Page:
What is Goldenhar Syndrome?
Goldenhar Syndrome (also known as oculoauicular dysplasia or oculoauriculo-vertebral spectrum) is a congenital disorder present at birth that typically affects the head, face and spine. Goldenhar syndrome was first documented in 1952 by Maurice Goldenhar, an ophthalmologist and general practitioner. The frequency of Goldenhar syndrome is one in every 3000-5000 live births with more males than females affected. Goldenhar syndrome normally affects one side of the face however it can affect both sides, often with a greater impact on the right side. The exact cause of the syndrome is unknown however cases are random and sporadic and with rare cases of inheritance from an affected parent.
What are the signs and symptoms?
Individuals with this syndrome typically possess the following characteristics:
- Spinal abnormalities, leading to scoliosis, kyphosis or both
- Abnormal rib structure including missing or fused ribs, leading to poor growth, thoracic insufficiency and diminished lung function
- Diminished lung function due to spinal curves and abnormal growth patterns that can lead to thoracic insufficiency syndrome
- A range of craniofacial abnormalities including; underdeveloped facial muscles and cheeckbones, a wider than normal mouth and larger than normal upper jaw, cleft lip or cleft palate, benign cysts or growths on the eyes (ocular dermoid cysts), partially formed or totally absent ear (microtia)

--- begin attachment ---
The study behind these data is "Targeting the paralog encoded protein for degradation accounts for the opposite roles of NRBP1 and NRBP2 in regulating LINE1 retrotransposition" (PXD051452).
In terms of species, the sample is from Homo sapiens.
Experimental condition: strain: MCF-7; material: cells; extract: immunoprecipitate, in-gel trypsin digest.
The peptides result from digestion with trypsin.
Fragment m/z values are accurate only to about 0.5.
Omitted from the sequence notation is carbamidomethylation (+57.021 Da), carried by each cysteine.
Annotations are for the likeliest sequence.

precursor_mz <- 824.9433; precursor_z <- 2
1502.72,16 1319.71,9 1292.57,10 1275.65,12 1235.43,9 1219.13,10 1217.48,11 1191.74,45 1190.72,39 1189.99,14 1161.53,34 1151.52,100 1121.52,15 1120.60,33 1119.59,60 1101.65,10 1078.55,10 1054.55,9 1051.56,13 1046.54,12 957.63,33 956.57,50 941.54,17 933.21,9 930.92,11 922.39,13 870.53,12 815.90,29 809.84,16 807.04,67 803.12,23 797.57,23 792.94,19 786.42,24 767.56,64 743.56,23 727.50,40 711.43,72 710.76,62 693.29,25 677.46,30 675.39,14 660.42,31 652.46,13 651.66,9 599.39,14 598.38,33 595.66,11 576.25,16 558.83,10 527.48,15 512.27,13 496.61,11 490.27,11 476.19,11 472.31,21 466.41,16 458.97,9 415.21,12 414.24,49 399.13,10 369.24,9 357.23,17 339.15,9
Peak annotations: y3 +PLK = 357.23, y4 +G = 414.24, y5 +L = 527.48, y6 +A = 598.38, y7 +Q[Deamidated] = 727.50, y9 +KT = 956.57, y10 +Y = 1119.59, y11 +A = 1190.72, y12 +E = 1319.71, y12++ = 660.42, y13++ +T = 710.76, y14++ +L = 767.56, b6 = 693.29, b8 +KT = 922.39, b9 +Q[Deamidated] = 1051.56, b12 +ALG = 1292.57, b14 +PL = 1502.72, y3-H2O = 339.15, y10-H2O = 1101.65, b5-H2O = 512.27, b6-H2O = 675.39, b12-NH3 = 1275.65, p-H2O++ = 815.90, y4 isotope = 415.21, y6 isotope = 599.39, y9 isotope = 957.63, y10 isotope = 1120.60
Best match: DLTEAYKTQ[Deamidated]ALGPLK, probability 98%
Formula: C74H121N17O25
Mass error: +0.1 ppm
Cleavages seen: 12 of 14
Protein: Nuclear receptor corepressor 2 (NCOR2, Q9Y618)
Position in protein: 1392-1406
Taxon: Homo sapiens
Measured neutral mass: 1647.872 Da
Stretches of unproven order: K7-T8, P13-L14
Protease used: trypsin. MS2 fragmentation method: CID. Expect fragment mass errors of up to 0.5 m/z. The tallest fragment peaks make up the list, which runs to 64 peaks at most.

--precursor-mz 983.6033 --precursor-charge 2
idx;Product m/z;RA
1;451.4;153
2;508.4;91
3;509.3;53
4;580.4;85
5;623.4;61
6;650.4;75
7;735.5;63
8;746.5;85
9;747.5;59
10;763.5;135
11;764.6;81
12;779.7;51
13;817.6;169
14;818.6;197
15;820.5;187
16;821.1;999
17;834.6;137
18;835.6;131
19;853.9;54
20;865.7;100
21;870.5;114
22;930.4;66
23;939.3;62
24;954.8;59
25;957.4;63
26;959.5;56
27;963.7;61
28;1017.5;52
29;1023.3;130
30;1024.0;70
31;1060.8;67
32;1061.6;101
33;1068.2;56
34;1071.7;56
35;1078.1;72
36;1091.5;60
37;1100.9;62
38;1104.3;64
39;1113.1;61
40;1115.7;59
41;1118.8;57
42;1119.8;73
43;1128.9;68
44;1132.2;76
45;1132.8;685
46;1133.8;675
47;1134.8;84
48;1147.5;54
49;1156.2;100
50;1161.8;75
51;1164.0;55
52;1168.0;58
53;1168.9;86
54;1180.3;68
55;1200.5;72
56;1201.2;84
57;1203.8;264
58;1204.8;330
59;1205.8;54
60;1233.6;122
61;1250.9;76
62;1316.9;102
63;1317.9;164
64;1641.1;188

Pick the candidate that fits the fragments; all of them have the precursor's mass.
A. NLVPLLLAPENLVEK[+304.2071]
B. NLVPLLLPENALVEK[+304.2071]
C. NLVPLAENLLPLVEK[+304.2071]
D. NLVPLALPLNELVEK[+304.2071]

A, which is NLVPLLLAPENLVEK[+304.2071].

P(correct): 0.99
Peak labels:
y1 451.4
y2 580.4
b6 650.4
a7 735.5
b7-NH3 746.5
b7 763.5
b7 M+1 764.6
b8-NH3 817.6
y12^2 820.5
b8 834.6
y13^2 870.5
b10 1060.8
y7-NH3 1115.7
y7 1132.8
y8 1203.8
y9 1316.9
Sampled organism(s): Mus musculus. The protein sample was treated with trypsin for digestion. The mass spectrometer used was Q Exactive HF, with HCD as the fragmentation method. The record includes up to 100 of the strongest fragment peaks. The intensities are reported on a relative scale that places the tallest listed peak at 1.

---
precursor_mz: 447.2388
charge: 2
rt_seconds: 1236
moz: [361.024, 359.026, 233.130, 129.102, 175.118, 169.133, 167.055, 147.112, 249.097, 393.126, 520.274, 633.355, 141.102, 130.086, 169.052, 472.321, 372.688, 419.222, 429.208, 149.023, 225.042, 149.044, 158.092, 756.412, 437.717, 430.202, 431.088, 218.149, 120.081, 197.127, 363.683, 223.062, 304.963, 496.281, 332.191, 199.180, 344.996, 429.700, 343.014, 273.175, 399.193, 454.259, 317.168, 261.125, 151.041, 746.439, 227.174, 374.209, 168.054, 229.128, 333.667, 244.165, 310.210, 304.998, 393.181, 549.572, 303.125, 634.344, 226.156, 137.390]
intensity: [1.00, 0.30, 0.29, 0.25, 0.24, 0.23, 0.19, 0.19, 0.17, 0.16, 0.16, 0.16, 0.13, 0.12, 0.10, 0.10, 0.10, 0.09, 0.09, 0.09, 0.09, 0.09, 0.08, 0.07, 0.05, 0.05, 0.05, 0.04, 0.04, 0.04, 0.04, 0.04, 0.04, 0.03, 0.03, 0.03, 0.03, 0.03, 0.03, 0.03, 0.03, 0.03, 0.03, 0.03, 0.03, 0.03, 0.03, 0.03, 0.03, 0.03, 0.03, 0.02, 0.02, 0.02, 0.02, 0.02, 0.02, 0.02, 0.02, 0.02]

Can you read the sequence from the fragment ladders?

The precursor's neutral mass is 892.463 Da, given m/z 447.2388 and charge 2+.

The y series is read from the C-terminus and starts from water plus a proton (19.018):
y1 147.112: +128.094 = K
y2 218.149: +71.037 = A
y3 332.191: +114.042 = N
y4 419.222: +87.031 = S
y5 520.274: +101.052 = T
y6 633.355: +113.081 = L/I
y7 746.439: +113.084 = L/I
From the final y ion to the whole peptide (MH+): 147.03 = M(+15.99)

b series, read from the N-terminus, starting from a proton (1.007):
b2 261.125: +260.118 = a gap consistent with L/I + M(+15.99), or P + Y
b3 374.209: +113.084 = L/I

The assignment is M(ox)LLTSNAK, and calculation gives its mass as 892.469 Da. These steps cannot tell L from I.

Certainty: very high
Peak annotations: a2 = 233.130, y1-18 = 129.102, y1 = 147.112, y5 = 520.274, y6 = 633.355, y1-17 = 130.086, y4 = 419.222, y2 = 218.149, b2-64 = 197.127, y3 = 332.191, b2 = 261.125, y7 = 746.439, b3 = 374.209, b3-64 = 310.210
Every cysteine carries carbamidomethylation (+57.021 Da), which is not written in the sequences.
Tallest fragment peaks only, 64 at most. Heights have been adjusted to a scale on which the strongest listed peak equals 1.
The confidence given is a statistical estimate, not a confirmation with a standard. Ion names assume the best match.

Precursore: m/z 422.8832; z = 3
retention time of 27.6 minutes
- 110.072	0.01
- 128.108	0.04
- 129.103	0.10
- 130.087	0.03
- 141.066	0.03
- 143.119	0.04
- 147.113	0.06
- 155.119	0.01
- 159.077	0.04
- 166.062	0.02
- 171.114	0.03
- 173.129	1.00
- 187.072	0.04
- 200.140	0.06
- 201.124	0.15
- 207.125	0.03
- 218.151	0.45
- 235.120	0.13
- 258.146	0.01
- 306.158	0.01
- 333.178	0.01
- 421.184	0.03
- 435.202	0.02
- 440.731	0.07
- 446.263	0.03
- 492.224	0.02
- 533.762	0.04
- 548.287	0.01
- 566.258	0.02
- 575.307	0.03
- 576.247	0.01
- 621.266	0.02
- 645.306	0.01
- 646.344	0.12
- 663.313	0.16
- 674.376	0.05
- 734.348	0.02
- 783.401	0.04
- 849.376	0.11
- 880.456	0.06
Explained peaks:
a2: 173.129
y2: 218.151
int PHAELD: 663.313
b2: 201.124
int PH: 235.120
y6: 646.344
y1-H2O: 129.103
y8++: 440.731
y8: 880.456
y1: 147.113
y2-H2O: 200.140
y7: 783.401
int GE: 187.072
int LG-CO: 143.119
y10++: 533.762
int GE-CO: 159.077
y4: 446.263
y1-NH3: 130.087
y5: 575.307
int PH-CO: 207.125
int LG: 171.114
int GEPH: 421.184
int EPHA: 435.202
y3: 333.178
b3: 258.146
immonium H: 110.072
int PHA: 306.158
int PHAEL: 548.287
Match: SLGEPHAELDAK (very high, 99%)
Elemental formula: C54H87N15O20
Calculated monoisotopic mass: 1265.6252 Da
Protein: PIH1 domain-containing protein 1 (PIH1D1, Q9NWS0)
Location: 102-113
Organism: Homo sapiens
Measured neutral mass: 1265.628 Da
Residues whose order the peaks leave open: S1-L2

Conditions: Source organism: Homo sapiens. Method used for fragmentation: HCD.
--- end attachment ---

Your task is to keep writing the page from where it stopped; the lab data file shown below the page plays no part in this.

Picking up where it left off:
- Hearing loss, usually in one ear; can be partial or full deafness on the affected side
- Cardiac defects
- Respiratory issues
- Kidney issues
- Central nervous system defects
How does a speech pathologist help?
A speech pathologist will initially be involved to do a feeding assessment to ensure the child is safe for oral intake. However a number of surgical procedures are normally undertaken initially which in turn assist with speech and language development. This may include grafting to correct the cheek bones, jaw surgery, eye surgery, ear reconstruction, staged orthodontics or palatal closure. These procedures all assist with the child’s oral speech production, development of vocabulary, use of a signing system or alternative communication method depending on the severity of the symptoms post surgery.
The speech pathologist may also recommend a referral for a hearing assessment in case hearing aids are required. This is also essential to ensure that the child is receiving the proper auditory input in order for speech therapy to be most effective. Therapy sessions are different for each case and are tailored to the individuals needs. Intervention typically consists of articulation therapy targeted at correct production of speech sounds, modelling and instruction regarding the use of expressive language structures and development of receptive language concepts.
For more information about Goldenhar Syndrome
- FACES: The National Craniofacial Association
- Scoliosis treatment
- Thoracic insufficiency
- Craniofacial unit
If you have any questions about Goldenhar Syndrome make an appointment to see our speech pathologist. Contact us today!